“artificial busyness”

The countdown to Christmas Day has started popping up in email signatures, on trendy chalkboards and in shop windows across the world. The usual comments of, “How did we get to the end of November so fast?” and “Blimey, where has this year gone?” are now the opening points of conversation, instead of the weather. To-do lists are getting longer, as are the list of functions requiring attendance, groups to wrap up for the year, presents to buy, and things to organise.

The storm before the calm.

Except, I had a wise man say something to me last week that I’ve been thinking about. When I exclaimed about the time of year and number of things I need to do in a short space of time, he said something revolutionary.

“You know, Jemma, we refuse to buy into the artificial busyness of Christmas.”

There, just like that.

Like it was a choice.

Because it turns out, it is.

We get to decide how much we cram into the next four weeks, and it turns out there are people who cruise into Christmas, having savoured December. The month isn’t something to get through, but a time to enjoy.

I don’t know about you, but I really liked the sound of that, so I’ve been trying to think about how I can make this December one that really is full of the peace and joy it’s supposed to herald. Here’s where I landed.

We may well find that we don’t have a huge amount of choice about the things on our to-do list. What we do get to choose is our attitude. I heard Pete Holmes riffing on this quote by Martha Beck recently and it’s stuck in my brain: “The way we do anything is the way we do everything” . The normal things like hanging up sheets and supermarket runs and walking dogs still need to happen; it’s more bearable when we don’t become too dramatic about it.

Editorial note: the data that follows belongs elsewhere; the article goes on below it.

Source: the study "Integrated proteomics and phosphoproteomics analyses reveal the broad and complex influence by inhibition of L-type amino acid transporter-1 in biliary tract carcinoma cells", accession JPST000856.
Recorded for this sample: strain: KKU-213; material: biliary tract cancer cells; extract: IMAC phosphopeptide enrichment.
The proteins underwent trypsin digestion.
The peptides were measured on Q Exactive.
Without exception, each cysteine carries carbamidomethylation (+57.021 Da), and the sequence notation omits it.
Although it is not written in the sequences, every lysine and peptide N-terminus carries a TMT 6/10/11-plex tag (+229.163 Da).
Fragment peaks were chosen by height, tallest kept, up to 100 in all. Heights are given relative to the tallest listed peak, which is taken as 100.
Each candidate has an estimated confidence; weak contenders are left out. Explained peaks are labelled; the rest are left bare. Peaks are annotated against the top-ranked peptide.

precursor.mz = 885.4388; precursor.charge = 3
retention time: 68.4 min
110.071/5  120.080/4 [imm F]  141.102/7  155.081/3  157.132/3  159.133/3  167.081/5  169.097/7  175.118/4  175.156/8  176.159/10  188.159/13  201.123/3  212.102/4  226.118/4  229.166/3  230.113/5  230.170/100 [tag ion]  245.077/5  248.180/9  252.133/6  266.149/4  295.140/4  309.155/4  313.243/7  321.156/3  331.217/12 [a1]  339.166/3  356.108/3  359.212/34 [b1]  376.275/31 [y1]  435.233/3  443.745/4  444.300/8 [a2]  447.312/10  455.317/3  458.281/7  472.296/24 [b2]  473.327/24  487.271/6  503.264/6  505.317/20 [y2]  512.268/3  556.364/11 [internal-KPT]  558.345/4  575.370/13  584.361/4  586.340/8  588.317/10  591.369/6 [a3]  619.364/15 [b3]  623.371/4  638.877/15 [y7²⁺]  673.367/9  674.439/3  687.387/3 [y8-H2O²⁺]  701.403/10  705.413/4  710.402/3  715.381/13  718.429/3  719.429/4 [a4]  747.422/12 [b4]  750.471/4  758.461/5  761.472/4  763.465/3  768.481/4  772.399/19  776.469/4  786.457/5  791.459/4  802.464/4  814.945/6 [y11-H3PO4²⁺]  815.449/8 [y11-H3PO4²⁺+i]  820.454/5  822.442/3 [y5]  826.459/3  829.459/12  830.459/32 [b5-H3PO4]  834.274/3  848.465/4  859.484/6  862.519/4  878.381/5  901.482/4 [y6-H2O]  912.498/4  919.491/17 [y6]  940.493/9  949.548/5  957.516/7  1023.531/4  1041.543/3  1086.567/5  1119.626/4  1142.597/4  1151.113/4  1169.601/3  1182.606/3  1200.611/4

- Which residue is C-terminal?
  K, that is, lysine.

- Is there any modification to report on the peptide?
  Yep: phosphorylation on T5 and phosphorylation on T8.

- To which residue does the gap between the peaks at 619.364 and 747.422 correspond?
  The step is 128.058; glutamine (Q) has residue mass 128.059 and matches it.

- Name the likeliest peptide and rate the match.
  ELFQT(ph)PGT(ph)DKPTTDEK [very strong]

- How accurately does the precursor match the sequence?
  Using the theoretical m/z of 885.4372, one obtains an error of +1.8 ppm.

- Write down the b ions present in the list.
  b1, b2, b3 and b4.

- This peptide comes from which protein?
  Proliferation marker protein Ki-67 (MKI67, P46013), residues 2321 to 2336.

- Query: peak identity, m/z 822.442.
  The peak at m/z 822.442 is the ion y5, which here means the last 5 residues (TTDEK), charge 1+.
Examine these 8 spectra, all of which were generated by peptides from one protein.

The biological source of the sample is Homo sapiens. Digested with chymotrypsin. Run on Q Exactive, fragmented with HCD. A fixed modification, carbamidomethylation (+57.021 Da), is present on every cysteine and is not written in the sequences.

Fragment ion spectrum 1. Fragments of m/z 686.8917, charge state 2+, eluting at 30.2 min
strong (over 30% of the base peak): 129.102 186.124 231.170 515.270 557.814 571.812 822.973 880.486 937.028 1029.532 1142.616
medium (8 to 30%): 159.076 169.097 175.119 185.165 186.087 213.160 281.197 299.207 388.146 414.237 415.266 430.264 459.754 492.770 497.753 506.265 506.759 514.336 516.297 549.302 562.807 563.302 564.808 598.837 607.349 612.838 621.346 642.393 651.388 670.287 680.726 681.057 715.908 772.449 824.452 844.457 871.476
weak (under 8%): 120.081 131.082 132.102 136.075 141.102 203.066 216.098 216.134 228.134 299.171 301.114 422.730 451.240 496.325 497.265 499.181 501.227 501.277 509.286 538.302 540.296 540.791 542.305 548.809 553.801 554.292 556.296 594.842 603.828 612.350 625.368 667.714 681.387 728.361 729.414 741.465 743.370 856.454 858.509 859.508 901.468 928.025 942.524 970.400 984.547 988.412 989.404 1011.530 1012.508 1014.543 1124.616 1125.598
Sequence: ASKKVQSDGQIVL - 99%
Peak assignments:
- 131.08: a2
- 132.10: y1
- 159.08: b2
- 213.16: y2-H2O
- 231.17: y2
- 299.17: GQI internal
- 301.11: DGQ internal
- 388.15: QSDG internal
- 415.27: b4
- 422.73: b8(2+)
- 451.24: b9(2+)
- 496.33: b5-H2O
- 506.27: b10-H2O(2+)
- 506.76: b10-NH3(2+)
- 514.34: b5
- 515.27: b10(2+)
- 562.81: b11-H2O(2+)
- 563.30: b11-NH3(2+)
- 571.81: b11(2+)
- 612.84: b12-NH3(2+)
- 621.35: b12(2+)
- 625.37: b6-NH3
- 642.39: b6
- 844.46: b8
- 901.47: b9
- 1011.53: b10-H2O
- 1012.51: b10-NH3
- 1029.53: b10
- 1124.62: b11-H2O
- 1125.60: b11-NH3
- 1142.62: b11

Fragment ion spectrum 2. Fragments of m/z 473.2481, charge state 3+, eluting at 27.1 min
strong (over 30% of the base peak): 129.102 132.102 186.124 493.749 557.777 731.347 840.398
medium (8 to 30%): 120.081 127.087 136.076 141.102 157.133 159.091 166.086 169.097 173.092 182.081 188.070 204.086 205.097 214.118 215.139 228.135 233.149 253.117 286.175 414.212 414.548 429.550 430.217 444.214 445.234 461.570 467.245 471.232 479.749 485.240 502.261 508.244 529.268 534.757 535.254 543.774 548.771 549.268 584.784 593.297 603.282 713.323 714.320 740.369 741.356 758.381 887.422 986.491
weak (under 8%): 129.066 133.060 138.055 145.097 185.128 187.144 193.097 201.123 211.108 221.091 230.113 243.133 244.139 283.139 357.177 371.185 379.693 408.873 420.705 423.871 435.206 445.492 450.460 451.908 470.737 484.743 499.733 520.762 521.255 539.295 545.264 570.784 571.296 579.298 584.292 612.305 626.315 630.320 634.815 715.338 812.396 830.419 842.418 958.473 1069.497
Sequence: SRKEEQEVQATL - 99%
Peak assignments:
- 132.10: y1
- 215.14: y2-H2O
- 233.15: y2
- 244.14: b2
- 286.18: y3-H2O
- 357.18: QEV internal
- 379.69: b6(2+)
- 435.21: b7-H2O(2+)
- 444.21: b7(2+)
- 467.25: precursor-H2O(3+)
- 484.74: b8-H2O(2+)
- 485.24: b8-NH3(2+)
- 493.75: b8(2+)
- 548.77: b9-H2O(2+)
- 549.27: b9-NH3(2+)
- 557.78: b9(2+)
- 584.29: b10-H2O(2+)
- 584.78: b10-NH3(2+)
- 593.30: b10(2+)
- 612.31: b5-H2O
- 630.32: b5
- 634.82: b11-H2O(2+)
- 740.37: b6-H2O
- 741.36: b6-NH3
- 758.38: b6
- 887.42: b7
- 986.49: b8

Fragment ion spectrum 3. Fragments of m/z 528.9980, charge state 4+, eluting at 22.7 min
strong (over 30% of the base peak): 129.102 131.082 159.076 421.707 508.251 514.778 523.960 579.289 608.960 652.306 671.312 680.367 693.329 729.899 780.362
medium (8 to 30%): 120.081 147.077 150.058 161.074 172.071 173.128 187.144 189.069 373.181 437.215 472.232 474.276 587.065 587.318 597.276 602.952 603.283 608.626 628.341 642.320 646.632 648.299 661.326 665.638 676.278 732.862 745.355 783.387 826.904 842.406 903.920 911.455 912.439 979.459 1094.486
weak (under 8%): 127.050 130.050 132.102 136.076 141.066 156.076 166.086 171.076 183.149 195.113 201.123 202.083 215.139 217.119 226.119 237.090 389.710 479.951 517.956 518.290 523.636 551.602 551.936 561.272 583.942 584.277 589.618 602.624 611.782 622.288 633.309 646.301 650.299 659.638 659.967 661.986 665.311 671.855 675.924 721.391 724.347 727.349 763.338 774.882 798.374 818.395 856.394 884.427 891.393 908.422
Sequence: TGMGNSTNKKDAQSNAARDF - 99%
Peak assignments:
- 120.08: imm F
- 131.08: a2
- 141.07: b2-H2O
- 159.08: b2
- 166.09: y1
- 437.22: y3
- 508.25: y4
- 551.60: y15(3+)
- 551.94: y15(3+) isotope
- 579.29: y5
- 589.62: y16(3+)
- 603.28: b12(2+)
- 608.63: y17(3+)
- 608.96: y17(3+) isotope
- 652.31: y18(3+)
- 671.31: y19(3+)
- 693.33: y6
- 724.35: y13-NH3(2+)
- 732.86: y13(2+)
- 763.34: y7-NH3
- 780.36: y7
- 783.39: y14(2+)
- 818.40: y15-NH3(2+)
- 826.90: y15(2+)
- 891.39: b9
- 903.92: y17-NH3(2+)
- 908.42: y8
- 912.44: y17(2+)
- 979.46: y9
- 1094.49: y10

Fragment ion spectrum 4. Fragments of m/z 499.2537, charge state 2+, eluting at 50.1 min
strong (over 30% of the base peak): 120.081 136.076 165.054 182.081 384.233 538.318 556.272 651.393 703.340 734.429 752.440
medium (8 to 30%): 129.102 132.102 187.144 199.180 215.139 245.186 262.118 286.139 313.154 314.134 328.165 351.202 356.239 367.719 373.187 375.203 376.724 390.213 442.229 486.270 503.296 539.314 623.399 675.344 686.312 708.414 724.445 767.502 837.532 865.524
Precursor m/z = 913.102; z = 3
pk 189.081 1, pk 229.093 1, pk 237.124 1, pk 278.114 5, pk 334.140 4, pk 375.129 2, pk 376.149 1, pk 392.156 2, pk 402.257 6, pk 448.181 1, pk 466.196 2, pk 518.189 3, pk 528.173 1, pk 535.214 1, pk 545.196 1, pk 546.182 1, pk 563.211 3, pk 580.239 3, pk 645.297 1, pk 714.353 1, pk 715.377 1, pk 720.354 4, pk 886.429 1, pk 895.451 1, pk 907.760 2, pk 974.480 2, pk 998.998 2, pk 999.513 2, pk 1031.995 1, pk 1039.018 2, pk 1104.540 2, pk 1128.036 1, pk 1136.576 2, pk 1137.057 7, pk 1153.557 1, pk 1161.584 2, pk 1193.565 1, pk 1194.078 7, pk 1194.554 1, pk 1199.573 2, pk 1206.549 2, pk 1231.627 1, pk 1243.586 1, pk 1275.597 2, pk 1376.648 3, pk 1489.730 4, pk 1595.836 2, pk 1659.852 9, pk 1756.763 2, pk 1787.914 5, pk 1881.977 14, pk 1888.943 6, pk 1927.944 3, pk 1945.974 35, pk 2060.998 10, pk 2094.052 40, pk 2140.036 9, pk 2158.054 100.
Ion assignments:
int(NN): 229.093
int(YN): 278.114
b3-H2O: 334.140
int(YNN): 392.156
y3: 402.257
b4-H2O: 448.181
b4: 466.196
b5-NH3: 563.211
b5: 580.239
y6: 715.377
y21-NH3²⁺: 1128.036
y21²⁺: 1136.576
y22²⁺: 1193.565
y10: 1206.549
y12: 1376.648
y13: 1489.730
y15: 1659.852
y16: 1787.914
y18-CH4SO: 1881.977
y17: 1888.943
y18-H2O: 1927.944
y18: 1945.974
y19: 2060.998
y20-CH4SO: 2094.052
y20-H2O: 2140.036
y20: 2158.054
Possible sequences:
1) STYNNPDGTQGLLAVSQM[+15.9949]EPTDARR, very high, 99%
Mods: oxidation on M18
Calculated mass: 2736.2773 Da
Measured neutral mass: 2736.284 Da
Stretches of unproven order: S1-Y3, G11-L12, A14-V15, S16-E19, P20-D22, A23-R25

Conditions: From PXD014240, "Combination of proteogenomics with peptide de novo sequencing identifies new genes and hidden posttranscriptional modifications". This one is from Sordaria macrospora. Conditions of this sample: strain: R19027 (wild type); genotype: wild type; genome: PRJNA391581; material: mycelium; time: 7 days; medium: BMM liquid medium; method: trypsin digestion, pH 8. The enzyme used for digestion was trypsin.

To aid this, we can choose not to fill up our evenings and weekends. Just because we can fit it in doesn’t mean we have to. The backhanded guilt doesn’t get to hang around either. People probably won’t miss us as much as we think they will. In the kindest way, our absence will be accepted, just like everyone else who couldn’t make it. The party will continue, whether we are there or not.

Sometimes, this time of year is draining, and not just because of what we feel we have to do. We may be missing loved ones, pining a wintry Christmas, lamenting the horrid lack of tradition where we are, or wishing to just close the book on a disastrous 2019. We can notice this and be kind to ourselves in the process.

The days are still getting longer, and the weather is still getting warmer. Is there something else we’d rather be doing with our loved ones than fighting for a car park and rushing around town? Remember, we do have a choice.

And sometimes, the anticipation of Christmas often ends up being the most wonderful part – we’ve all been part of a Christmas Day that did not live up to its expectations. How can we notice the wonder today?

Time isn’t moving any faster than it used to. The game isn’t rigged. December can be enjoyed. Cheers to that.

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